You could say it is the same dynamic that a love story must go through. Two people destined to be with each other can’t just be with each other. There has to be various levels of drama and miscommunication. There has to be conflict and things must come between them, so that at the very end there love can mean so much more. This also works with history. A tortured history doesn’t mean that you will hate and loathe the torturer. It could instead make you feel even more loyal since your relationship is like a power ballad bi Chicago from the 1980’s. You’ve been through so much together and so many things went wrong and you both got lost along the way, but not that you’ve finally found each other, everything is all right. I have a tune to how this song goes in my head and every once in a while a line ends with “the glory of love.”

So even if you know the tragic and racist colonial history of Guam it isn’t necessarily going to make you think that Guam is better off without the United States or better off without colonialism. In the same way in which people know terrible things that their governments, countries and families do, but still accept them and still wouldn’t want to be without them.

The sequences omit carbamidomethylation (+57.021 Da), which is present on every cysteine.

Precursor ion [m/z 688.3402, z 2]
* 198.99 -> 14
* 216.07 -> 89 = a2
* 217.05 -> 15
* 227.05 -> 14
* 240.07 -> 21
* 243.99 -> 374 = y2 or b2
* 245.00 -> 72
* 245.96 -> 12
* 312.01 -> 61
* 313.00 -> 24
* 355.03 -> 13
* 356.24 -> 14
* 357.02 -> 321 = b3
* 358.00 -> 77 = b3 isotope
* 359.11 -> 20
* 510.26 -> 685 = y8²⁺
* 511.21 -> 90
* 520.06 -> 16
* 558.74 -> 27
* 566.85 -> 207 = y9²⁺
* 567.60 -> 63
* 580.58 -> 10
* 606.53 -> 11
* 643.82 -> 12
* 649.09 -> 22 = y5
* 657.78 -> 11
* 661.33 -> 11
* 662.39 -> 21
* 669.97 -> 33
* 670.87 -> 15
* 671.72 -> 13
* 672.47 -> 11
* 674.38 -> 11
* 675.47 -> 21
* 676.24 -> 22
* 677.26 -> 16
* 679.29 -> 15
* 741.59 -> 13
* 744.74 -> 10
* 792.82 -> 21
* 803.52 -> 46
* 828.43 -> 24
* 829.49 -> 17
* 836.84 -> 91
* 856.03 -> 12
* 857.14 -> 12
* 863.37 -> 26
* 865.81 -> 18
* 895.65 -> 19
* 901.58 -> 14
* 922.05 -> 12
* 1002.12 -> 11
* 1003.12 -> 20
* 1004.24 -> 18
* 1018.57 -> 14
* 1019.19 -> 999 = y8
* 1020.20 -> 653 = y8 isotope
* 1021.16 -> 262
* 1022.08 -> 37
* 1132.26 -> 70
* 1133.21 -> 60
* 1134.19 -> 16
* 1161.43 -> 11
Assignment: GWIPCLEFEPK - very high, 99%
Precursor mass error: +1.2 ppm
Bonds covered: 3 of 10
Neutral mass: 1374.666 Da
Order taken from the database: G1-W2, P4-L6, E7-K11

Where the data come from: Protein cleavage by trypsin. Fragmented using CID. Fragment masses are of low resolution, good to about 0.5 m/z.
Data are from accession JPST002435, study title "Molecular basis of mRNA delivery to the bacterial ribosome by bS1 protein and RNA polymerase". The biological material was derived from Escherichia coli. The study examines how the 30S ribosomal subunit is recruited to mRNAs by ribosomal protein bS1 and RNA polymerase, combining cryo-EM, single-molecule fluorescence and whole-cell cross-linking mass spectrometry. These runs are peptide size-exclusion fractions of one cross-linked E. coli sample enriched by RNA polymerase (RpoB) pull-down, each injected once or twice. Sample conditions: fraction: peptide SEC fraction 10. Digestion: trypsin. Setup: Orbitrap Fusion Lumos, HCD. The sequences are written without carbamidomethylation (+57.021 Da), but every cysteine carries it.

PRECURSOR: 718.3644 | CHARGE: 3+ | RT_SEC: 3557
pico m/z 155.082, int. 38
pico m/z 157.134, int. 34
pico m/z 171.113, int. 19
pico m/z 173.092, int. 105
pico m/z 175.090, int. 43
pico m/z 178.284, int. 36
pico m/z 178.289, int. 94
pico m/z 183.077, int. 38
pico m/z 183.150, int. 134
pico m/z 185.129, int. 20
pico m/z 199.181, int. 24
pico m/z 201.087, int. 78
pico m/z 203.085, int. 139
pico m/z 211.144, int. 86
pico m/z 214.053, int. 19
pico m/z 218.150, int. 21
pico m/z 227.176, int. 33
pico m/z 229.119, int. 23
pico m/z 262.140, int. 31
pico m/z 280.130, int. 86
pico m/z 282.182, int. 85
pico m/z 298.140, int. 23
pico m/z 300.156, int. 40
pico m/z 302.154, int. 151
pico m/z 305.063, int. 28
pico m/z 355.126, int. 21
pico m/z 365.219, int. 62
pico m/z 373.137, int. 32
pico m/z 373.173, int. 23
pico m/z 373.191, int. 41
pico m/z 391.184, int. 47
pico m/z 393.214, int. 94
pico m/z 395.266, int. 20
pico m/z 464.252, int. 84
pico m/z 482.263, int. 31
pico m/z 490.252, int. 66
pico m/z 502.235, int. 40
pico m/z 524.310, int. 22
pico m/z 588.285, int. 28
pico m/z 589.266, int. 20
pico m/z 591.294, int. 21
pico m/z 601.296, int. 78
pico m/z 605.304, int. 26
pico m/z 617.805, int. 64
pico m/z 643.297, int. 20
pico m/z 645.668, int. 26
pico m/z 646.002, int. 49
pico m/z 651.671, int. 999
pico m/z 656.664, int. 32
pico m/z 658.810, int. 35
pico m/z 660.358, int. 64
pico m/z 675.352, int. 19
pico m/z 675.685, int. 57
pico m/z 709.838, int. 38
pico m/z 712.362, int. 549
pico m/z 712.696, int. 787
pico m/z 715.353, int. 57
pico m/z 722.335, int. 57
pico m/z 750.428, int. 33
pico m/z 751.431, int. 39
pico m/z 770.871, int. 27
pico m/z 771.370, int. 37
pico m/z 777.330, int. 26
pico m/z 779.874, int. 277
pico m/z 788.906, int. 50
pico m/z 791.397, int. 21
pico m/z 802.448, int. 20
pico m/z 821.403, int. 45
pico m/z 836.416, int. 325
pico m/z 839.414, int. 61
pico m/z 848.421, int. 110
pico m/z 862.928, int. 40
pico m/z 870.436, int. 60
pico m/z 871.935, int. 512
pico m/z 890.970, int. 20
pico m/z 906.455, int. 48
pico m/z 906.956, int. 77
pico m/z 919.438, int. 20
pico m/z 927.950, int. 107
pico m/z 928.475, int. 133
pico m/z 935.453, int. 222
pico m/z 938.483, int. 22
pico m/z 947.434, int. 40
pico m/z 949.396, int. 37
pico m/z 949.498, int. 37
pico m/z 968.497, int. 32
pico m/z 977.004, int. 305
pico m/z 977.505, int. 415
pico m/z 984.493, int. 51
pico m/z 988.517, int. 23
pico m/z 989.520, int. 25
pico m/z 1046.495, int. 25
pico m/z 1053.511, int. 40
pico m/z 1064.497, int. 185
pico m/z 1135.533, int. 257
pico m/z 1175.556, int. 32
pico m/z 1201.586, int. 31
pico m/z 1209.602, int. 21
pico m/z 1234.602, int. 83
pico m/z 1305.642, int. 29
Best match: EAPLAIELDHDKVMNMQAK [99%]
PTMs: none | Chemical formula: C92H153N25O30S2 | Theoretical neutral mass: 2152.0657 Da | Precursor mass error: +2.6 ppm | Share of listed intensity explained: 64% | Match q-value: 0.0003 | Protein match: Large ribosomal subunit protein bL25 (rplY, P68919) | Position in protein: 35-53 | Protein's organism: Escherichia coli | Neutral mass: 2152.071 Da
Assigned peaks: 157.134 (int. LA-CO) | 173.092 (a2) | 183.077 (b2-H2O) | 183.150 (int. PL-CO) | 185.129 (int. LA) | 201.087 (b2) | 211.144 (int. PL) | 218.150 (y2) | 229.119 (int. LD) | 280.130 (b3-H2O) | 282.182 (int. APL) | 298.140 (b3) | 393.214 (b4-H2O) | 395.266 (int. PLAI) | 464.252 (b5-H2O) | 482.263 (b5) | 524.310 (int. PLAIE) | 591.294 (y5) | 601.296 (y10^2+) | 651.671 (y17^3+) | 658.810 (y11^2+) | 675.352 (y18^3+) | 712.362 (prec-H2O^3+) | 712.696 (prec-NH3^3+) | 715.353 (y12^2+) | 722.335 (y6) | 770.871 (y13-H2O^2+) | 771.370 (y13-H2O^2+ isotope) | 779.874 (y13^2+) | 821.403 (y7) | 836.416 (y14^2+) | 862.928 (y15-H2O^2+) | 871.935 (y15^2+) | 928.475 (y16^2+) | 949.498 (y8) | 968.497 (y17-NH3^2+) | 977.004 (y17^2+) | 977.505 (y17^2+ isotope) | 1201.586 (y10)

For Akaka in his final speech to the Council on Native Hawaiian Advancement, he played this game very well. He invoked the history of abuses in order to make sure the audience understood that he a serious speaker and person. He is not someone who runs from history or hides it. He knows that the United States and Hawai’i have a shady and immoral history. Their kingdom was stolen from them. They lost their sovereignty.